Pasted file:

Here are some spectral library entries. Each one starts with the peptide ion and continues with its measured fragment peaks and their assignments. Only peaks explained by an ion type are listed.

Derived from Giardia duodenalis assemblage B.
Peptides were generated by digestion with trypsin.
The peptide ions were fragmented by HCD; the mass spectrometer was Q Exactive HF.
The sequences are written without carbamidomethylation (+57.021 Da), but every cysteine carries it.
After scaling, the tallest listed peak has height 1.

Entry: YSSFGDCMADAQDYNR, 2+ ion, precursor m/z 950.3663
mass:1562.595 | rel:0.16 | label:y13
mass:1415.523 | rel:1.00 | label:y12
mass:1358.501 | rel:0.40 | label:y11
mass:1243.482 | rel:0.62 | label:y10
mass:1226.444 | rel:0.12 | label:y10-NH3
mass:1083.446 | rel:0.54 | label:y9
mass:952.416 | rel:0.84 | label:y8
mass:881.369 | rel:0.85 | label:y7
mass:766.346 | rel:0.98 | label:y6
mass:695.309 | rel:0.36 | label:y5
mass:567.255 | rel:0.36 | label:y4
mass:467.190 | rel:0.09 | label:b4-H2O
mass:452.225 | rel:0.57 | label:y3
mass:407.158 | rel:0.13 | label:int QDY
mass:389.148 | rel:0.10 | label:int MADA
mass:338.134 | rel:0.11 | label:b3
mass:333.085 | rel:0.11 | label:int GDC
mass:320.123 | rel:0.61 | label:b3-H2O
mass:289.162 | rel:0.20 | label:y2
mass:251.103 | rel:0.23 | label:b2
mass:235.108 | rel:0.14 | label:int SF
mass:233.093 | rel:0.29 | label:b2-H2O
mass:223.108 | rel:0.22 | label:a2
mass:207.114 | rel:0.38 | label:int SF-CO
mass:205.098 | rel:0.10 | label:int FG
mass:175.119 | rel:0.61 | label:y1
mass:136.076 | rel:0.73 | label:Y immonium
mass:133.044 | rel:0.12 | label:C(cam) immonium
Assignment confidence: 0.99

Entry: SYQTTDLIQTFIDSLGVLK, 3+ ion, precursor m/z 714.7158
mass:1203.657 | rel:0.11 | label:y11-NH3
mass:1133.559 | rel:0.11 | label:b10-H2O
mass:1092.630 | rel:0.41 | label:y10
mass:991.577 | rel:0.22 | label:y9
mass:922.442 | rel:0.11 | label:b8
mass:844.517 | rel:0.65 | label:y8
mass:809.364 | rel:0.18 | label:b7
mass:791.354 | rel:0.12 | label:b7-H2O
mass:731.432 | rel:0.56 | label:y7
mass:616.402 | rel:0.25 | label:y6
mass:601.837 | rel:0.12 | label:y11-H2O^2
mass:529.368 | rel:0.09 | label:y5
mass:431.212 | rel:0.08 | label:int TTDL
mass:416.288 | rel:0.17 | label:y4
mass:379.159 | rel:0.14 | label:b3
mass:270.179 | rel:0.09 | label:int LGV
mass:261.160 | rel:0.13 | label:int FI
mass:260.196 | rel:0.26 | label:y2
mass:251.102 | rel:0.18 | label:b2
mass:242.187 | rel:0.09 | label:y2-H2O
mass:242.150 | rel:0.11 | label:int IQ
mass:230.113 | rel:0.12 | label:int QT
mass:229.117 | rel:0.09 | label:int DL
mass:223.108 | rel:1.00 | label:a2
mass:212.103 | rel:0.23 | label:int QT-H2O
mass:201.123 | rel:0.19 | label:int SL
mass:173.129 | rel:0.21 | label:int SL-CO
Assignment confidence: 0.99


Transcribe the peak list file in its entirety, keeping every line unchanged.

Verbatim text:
Here are some spectral library entries. Each one starts with the peptide ion and continues with its measured fragment peaks and their assignments. Only peaks explained by an ion type are listed.

Derived from Giardia duodenalis assemblage B.
Peptides were generated by digestion with trypsin.
The peptide ions were fragmented by HCD; the mass spectrometer was Q Exactive HF.
The sequences are written without carbamidomethylation (+57.021 Da), but every cysteine carries it.
After scaling, the tallest listed peak has height 1.

Entry: YSSFGDCMADAQDYNR, 2+ ion, precursor m/z 950.3663
mass:1562.595 | rel:0.16 | label:y13
mass:1415.523 | rel:1.00 | label:y12
mass:1358.501 | rel:0.40 | label:y11
mass:1243.482 | rel:0.62 | label:y10
mass:1226.444 | rel:0.12 | label:y10-NH3
mass:1083.446 | rel:0.54 | label:y9
mass:952.416 | rel:0.84 | label:y8
mass:881.369 | rel:0.85 | label:y7
mass:766.346 | rel:0.98 | label:y6
mass:695.309 | rel:0.36 | label:y5
mass:567.255 | rel:0.36 | label:y4
mass:467.190 | rel:0.09 | label:b4-H2O
mass:452.225 | rel:0.57 | label:y3
mass:407.158 | rel:0.13 | label:int QDY
mass:389.148 | rel:0.10 | label:int MADA
mass:338.134 | rel:0.11 | label:b3
mass:333.085 | rel:0.11 | label:int GDC
mass:320.123 | rel:0.61 | label:b3-H2O
mass:289.162 | rel:0.20 | label:y2
mass:251.103 | rel:0.23 | label:b2
mass:235.108 | rel:0.14 | label:int SF
mass:233.093 | rel:0.29 | label:b2-H2O
mass:223.108 | rel:0.22 | label:a2
mass:207.114 | rel:0.38 | label:int SF-CO
mass:205.098 | rel:0.10 | label:int FG
mass:175.119 | rel:0.61 | label:y1
mass:136.076 | rel:0.73 | label:Y immonium
mass:133.044 | rel:0.12 | label:C(cam) immonium
Assignment confidence: 0.99

Entry: SYQTTDLIQTFIDSLGVLK, 3+ ion, precursor m/z 714.7158
mass:1203.657 | rel:0.11 | label:y11-NH3
mass:1133.559 | rel:0.11 | label:b10-H2O
mass:1092.630 | rel:0.41 | label:y10
mass:991.577 | rel:0.22 | label:y9
mass:922.442 | rel:0.11 | label:b8
mass:844.517 | rel:0.65 | label:y8
mass:809.364 | rel:0.18 | label:b7
mass:791.354 | rel:0.12 | label:b7-H2O
mass:731.432 | rel:0.56 | label:y7
mass:616.402 | rel:0.25 | label:y6
mass:601.837 | rel:0.12 | label:y11-H2O^2
mass:529.368 | rel:0.09 | label:y5
mass:431.212 | rel:0.08 | label:int TTDL
mass:416.288 | rel:0.17 | label:y4
mass:379.159 | rel:0.14 | label:b3
mass:270.179 | rel:0.09 | label:int LGV
mass:261.160 | rel:0.13 | label:int FI
mass:260.196 | rel:0.26 | label:y2
mass:251.102 | rel:0.18 | label:b2
mass:242.187 | rel:0.09 | label:y2-H2O
mass:242.150 | rel:0.11 | label:int IQ
mass:230.113 | rel:0.12 | label:int QT
mass:229.117 | rel:0.09 | label:int DL
mass:223.108 | rel:1.00 | label:a2
mass:212.103 | rel:0.23 | label:int QT-H2O
mass:201.123 | rel:0.19 | label:int SL
mass:173.129 | rel:0.21 | label:int SL-CO
Assignment confidence: 0.99